Like many other great questions throughout history (such as whether or not dinosaurs had feathers or who the real Jack the Ripper was) we may never know the truth, but there is enough evidence one way or the other to at least consider it as a possibility.


Alright, so back to me driving in the car listening to the podcast…


When I heard Adamson write-off this history of quilts as folklore, I lost it! I started clapping my hands at the radio and exclaiming my annoyance with his disturbing comments. I was not only irritated with what he said, but how he said it.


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Had he said something like, “this is a highly debated topic, but to my knowledge quilts being used during the Underground Railroad is not factual…” I would have been cool with that. You are entitled to your own opinion. But whether he realized it or not, because of the power he holds as a White man in this dominant White society, his words hold more validity than those of any Black researchers that are qualified to contest his views. White privilege is dangerous in that way because it allows for his words to be considered definitively true even when the jury is still out.


As I explained to him when I emailed him to let him know that I was going to write this article, this is exactly what my exhibition BRIGHT was about: the dangers of Black people’s stories being told through a White lens - and would you look at that, the same narrative reared its ugly head.


Unfortunately, Black people are in a very vulnerable position right now (and have been throughout modern times), because we cannot control our own narratives on a massive scale. Our stories are laughed at. Our histories are distorted. And our researchers are discredited on the basis that there isn’t enough “evidence”, even though half of the history we learn in school is made up! I.E. Christopher Columbus discovered America!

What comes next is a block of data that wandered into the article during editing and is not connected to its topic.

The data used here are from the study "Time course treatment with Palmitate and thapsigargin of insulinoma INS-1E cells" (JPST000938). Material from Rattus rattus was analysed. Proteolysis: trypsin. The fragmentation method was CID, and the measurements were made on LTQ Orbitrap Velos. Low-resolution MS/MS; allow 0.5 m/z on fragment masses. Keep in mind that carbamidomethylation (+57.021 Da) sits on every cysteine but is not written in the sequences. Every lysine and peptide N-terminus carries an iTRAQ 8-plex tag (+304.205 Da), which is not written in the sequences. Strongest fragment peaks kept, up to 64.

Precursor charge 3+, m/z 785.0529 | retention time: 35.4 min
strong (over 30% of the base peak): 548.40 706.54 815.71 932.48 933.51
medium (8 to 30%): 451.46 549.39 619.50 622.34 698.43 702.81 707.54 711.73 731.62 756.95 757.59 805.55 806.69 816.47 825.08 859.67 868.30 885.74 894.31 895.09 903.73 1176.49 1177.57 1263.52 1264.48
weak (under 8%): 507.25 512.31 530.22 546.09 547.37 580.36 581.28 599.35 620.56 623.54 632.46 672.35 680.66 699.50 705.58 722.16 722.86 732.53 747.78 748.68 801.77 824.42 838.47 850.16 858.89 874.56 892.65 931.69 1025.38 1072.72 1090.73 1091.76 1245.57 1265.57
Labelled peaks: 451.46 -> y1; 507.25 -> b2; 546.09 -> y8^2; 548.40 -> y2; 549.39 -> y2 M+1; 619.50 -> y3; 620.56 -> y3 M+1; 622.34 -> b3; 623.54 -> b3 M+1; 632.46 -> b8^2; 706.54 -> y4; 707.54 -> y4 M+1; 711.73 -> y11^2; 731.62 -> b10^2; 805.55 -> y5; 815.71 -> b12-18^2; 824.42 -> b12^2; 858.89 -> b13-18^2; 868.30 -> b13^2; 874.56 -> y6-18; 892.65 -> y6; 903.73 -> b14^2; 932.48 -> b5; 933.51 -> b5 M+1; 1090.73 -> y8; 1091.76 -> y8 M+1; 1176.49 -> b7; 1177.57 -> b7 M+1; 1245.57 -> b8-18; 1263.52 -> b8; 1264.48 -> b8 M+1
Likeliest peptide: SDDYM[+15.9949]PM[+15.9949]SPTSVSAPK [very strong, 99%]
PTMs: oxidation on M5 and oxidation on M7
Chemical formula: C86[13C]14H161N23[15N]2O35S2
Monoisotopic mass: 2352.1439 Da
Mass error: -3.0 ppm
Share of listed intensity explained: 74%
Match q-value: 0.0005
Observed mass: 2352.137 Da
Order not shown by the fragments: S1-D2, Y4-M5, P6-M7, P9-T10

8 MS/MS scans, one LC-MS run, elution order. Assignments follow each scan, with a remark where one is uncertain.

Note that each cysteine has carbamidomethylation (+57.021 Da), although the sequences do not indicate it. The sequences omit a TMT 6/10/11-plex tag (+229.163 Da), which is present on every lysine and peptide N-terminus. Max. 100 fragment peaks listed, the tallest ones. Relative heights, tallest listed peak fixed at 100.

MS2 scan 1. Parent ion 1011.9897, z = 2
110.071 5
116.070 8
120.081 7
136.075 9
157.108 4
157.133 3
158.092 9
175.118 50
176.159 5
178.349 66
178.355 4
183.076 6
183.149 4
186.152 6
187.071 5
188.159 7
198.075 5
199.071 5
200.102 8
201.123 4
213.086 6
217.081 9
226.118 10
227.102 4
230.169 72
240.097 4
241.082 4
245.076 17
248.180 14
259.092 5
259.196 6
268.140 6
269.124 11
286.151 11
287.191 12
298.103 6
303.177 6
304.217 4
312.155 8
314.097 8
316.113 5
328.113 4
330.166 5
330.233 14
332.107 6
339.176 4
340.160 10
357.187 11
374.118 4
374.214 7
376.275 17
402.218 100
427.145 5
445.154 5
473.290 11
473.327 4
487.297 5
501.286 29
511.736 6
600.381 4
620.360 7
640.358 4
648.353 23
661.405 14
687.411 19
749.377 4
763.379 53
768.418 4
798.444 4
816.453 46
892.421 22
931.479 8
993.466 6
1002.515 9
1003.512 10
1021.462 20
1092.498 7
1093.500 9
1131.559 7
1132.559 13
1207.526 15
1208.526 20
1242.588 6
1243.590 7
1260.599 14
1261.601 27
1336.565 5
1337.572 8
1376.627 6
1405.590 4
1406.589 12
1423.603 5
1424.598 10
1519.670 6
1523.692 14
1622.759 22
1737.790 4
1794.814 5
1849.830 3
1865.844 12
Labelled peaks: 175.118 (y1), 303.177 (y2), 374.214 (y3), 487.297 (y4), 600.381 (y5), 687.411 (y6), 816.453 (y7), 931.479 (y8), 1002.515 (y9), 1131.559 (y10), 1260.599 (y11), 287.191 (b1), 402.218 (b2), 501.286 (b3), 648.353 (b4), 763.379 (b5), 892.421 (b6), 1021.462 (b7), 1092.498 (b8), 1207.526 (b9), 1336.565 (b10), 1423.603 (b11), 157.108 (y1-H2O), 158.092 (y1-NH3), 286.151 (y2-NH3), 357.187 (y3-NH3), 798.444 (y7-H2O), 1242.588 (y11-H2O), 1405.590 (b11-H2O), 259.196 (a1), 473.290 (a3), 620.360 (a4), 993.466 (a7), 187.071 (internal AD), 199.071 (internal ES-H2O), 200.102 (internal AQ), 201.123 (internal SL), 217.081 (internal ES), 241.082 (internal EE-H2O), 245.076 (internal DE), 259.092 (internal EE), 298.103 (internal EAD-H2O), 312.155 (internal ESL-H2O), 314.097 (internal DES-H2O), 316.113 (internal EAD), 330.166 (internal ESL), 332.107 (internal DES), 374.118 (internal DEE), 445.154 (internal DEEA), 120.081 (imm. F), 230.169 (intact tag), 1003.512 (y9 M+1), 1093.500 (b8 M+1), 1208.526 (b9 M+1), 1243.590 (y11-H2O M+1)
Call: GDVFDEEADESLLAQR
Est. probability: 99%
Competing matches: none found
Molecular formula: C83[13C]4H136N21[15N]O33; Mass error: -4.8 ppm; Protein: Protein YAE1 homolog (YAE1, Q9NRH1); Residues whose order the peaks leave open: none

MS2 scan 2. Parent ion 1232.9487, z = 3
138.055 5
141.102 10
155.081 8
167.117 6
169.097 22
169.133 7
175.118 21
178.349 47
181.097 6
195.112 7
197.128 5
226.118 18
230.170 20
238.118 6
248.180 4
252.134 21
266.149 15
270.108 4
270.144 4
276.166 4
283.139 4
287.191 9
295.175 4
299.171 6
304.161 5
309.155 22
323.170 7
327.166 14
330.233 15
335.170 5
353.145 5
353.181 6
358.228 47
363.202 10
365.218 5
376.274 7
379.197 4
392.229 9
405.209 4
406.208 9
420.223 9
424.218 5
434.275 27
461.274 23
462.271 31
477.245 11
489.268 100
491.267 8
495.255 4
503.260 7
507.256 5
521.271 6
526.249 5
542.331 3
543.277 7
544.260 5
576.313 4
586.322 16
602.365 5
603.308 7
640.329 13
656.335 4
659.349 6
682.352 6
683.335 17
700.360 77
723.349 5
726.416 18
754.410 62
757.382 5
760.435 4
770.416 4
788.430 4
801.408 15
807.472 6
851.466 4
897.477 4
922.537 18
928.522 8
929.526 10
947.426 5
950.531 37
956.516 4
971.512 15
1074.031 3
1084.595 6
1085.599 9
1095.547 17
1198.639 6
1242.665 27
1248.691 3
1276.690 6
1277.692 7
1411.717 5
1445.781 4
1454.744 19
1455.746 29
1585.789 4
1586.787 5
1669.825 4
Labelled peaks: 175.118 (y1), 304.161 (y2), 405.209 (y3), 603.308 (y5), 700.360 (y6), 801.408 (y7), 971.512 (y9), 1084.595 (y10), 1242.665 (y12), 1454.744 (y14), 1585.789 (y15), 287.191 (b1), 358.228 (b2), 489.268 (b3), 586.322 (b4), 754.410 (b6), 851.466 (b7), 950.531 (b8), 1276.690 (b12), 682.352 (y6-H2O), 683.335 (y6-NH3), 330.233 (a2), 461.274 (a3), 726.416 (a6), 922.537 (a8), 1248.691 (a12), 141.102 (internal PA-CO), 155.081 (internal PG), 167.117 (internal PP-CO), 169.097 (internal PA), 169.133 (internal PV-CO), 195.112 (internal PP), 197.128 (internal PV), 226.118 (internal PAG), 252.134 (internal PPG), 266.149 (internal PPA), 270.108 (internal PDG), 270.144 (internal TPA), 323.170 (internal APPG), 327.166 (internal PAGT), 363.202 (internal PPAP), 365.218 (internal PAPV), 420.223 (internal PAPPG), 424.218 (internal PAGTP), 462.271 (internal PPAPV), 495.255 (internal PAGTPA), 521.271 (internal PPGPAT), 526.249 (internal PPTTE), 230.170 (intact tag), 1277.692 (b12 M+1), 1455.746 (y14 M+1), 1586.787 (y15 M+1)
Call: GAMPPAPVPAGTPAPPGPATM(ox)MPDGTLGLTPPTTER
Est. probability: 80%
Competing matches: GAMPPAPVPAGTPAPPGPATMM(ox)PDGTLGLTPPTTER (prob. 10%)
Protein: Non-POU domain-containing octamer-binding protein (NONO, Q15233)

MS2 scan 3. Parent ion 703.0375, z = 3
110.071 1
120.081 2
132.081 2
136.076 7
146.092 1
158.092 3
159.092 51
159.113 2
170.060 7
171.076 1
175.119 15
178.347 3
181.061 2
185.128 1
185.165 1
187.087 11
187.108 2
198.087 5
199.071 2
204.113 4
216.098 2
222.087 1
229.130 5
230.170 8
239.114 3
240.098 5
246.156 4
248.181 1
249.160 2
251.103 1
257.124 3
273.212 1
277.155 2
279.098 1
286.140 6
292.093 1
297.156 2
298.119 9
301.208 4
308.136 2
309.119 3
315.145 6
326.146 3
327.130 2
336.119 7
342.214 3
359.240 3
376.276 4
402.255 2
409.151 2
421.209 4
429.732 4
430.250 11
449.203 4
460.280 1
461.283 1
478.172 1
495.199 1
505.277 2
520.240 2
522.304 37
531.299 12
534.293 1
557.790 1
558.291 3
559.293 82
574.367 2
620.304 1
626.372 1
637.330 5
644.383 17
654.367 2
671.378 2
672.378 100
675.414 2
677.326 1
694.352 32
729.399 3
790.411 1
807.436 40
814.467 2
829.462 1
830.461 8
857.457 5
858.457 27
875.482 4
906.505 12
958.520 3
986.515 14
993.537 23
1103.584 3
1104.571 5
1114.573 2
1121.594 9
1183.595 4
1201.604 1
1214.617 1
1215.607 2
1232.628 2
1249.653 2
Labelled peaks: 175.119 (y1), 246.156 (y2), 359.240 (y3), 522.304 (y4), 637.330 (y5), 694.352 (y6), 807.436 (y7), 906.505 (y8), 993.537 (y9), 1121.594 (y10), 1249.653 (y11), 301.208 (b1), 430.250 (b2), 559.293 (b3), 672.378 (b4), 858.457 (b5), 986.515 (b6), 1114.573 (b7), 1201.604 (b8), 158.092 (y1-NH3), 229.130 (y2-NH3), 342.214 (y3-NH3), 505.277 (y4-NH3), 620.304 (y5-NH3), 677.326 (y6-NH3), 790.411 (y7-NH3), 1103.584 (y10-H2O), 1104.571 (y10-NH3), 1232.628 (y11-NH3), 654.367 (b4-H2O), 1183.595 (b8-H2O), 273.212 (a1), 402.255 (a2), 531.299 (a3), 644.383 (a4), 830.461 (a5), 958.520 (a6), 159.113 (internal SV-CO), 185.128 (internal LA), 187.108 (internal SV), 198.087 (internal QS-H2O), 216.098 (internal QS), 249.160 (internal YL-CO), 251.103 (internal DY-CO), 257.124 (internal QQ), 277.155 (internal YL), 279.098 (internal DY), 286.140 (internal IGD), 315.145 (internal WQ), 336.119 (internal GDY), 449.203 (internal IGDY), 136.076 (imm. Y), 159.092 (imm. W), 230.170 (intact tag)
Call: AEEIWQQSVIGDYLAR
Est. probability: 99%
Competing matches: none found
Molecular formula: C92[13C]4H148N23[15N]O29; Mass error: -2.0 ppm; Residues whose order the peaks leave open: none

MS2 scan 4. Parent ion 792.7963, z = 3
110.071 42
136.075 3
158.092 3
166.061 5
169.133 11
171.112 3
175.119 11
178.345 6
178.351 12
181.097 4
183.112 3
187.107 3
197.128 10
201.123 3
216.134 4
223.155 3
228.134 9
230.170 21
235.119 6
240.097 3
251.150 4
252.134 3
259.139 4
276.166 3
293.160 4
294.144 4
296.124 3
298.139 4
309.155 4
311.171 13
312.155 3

Now, I don’t type this with malicious intent towards Mr. Adamson. As a matter of fact, we had a very civil email exchange in which I gave him my perspective on the issues and he responded with an appreciation of the criticism.


I want to use this as a teachable moment: An international podcast has an episode about how museums can correct the damages done to the world due to colonialism, and a museum curator of colonizer descent was discrediting the experiences of the descendents of the colonized. I viewed this as hypocritical and I would not be doing my job if I didn’t call it out.


All in all, I hope everyone can learn from this sort of experience. I personally know artists and organizations doing research on the topic of quilts and their usage during the Underground Railroad. So, it isn’t fair for someone wielding power to discredit those people. As we move forward in a world in which people will continue to be held more accountable, we must be cognizant of our words and actions, and their dangers and implications.


-Thomas